In the north, he explains, not tackling poverty is killing people. Etherington speaks of “the diseases Indians get like hypertension, depression, PTSD, diabetes, gastrointestinal problems and cancer.” Etherington struggles with many of these medical issues himself and feels doctors blame him for his own poor health. They prescribe all kinds of pharmaceuticals but, “How much of our herbal medicine comes into the picture?” he asks.
Etherington says some Indigenous people in remote areas decline medical treatment because it means travelling hundreds of kilometres, being separated from their families and facing judgement or indifference from medical professionals. So many interconnected issues tear Indigenous communities apart, he says, including inadequate employment opportunities and services, which encourage youth to move away from their culture and their source of strength.
For Etherington, ensuring Indigenous youth have a strong sense of their ancestral values is part of the solution. “There are families out there that have journeyed across this land and have connected to these values and have elevated them in front of their children. Now, we’re ceremonial helpers and my grandchildren will be too. Our culture has always been here and it’s still here and our children have that much.”
Following up on the TRC
A few of the 94 calls to action in the Truth and Reconciliation Commission (TRC) have begun to make their way into policy, including some affecting service delivery in remote communities. Etherington says, “They are going in the right direction but Canadians must look at that, compared to what’s needed and what’s meaningful.”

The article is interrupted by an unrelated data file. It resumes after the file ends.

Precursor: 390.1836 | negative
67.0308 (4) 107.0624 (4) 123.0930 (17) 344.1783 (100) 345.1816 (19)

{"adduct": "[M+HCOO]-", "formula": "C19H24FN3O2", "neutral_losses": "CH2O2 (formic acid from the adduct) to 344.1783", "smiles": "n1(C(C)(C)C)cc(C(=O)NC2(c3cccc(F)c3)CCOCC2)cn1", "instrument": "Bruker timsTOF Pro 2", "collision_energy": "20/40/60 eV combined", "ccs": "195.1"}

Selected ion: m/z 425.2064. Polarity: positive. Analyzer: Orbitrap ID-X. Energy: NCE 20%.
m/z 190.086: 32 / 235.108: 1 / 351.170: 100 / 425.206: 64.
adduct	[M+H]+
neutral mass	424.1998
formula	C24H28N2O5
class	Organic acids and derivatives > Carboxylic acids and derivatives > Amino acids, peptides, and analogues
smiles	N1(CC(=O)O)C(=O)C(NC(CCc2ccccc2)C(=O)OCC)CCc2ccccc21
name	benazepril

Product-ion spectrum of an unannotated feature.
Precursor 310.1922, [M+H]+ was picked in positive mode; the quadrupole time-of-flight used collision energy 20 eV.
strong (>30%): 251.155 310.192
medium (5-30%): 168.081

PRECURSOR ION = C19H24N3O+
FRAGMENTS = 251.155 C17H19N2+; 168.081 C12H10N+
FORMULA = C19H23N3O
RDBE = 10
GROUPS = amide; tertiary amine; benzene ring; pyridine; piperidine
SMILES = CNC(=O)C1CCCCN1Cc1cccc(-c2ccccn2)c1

He adds, “How the treaties happened, we still need to discuss.” The treaty specific to Etherington’s homeland is explored in Trick or Treaty, a National Film Board documentary in which Etherington’s son talks about what it’s like living with Treaty 9 today.
The TRC was painful and frustrating for residential school survivors. Seeing the process as inadequate, and the Canadian public’s response as negligible, Etherington led a ceremonial counterpart to the official proceedings. He gathered a group to walk from Cochrane, Ont. to Ottawa via Toronto in January 2014, to support healing, show solidarity and raise awareness about the ongoing trauma of residential schools.
“As part of the TRC, it was explained to us that we have to present our truth and our description. From our side, we have to speak and not just have reconciliation dictated,” he says.
“We did a fasting ceremony in the mountains after the TRC walk. There were ceremonies with the eagle staff. After 107 years, this ceremony returned to Jasper, Alberta. Indigenous learning is one TRC recommendation. We went to a course in Edmonton. There are lots of people following the traditional ways of being — learning the language of kindness and sharing.”
Talking back to Ottawa
In April 2018, Etherington and his partner spent five days at Indigenous and Northern Affairs Canada, as consultants at the office that dictates the conditions of their life and work. Some staff commented that Etherington had taught them more in a week than they’d learned in their entire 25 years of public service. Other staff treated their teachings as if they could be sterilized and neatly tacked onto the agenda, without impacting the overall perspectives and protocols of the department.
“In 2018, we see the recognition of our existence and our ethics needs to be fulfilled. I felt like I wanted to back it up more, how this process is from our side. Our involvement with the treaties is ours to share. How this started is with the cost of freedom: we’re rebuilding our governance and our sovereignty.”
“We need to do this, expand the process and not stay stuck in this place. We’re going to take our place from 2018 forward, [so things will be better for] our grandchildren. Some things are starting to move but [the government is] overstepping boundaries and overburdening our people, our children. Our grandchildren must have rights to the land.”
Apologies for residential schools mean nothing if perspectives like Etherington are ignored. For Indigenous peoples, land is the basis of their culture. All government policies relating to the Indigenous population must recognize the primacy of this relationship and what sovereignty means to them.
“Our grandchildren are special, you see. We face the cost of freedom for them.”